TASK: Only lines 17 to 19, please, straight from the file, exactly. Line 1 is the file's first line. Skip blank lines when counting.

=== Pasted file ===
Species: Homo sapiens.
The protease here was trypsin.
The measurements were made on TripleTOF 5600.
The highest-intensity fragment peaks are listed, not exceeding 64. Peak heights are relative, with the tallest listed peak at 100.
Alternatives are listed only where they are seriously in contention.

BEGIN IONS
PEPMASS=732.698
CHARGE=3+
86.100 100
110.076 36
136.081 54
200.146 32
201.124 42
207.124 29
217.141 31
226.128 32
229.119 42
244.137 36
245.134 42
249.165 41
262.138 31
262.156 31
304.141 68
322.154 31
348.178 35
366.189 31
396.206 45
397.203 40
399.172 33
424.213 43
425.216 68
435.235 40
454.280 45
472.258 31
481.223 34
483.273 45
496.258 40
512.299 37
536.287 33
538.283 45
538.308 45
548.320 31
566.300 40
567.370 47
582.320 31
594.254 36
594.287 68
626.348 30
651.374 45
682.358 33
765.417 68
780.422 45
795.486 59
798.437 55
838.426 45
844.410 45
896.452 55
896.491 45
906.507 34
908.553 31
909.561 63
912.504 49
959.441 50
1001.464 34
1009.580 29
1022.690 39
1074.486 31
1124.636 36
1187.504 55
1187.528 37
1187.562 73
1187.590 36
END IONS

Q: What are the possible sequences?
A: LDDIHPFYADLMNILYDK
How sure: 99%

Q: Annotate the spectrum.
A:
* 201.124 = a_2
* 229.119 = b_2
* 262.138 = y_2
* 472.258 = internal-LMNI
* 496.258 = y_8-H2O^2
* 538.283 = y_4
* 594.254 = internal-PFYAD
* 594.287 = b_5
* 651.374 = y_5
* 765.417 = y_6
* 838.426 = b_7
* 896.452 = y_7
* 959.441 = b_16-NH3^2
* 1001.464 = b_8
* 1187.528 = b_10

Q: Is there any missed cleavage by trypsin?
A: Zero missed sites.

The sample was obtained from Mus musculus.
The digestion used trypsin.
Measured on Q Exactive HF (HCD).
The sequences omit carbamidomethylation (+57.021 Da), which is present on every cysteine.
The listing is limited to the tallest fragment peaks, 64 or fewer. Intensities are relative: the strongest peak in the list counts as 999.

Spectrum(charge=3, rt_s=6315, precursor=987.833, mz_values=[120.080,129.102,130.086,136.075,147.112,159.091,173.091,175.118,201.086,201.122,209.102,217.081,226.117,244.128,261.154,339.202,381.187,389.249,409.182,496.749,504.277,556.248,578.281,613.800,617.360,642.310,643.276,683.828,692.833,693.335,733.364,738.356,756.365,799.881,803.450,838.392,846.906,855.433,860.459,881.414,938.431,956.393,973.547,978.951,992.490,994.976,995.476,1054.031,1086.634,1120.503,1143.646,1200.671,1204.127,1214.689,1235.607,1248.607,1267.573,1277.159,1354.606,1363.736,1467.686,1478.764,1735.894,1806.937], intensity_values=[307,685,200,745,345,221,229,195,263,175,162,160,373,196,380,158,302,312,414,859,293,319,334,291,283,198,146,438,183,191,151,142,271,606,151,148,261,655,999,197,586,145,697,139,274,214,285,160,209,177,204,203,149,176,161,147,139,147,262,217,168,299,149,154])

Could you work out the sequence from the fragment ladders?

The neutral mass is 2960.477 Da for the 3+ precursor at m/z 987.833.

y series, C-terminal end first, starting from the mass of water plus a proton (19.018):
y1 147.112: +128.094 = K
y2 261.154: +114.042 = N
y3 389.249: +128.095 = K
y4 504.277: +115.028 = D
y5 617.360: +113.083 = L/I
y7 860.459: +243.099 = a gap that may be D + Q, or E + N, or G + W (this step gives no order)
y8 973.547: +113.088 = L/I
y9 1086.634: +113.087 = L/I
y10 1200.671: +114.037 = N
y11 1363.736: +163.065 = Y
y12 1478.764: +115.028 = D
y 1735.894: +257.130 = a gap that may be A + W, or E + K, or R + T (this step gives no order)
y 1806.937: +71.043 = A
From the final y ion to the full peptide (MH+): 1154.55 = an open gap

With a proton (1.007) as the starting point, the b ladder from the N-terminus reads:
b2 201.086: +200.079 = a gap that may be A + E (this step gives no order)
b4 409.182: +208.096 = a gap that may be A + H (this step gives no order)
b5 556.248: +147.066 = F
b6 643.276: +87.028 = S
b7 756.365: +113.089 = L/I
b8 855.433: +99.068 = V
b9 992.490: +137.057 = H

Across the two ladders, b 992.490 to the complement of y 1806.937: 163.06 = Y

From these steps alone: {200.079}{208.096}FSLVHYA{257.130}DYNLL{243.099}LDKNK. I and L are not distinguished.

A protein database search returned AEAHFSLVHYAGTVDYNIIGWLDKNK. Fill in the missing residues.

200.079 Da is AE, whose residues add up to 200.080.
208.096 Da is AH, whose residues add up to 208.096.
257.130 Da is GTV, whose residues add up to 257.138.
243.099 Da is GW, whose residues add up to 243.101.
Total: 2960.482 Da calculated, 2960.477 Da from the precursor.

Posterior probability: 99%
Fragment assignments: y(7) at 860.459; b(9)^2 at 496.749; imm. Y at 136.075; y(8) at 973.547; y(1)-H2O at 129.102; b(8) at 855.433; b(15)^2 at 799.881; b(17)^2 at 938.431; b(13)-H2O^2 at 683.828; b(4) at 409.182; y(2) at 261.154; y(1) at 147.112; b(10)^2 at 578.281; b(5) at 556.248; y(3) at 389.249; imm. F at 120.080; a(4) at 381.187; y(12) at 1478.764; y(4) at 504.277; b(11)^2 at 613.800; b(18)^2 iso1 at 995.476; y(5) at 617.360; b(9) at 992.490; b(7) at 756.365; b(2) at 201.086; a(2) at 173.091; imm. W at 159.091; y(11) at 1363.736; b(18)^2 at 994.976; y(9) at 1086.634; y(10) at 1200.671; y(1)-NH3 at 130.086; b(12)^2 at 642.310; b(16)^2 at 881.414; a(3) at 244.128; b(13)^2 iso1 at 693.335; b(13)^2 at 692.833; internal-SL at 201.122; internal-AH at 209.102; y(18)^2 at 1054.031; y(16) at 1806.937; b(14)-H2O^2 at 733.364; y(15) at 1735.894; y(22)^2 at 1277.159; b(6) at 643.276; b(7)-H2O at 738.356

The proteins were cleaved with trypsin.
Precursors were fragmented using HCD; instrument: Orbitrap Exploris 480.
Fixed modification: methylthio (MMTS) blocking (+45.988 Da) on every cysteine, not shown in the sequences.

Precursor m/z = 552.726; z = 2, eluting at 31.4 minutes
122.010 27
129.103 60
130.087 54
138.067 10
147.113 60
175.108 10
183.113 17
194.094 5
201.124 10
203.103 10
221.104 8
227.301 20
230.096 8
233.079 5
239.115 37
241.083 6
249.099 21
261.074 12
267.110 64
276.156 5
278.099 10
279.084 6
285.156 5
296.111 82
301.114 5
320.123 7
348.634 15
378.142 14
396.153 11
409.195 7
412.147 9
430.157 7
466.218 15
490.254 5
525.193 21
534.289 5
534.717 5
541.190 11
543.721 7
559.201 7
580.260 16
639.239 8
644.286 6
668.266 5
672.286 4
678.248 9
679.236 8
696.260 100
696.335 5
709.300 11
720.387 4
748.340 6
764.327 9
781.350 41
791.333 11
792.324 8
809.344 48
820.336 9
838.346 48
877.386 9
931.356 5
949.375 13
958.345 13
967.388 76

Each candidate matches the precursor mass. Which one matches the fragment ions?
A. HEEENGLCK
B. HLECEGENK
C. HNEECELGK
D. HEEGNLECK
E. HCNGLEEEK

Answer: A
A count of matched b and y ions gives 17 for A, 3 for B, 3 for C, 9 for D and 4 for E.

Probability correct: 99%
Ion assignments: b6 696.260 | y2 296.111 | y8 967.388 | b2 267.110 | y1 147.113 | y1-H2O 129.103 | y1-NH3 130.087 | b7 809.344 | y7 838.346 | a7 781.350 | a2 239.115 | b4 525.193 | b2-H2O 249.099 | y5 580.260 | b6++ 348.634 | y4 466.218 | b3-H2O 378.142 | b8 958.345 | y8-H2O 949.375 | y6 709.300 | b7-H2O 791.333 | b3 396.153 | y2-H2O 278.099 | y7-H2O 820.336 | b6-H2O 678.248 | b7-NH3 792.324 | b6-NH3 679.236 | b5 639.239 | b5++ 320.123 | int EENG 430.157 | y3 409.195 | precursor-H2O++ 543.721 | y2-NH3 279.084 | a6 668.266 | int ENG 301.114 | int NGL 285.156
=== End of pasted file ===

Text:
229.119 42
244.137 36
245.134 42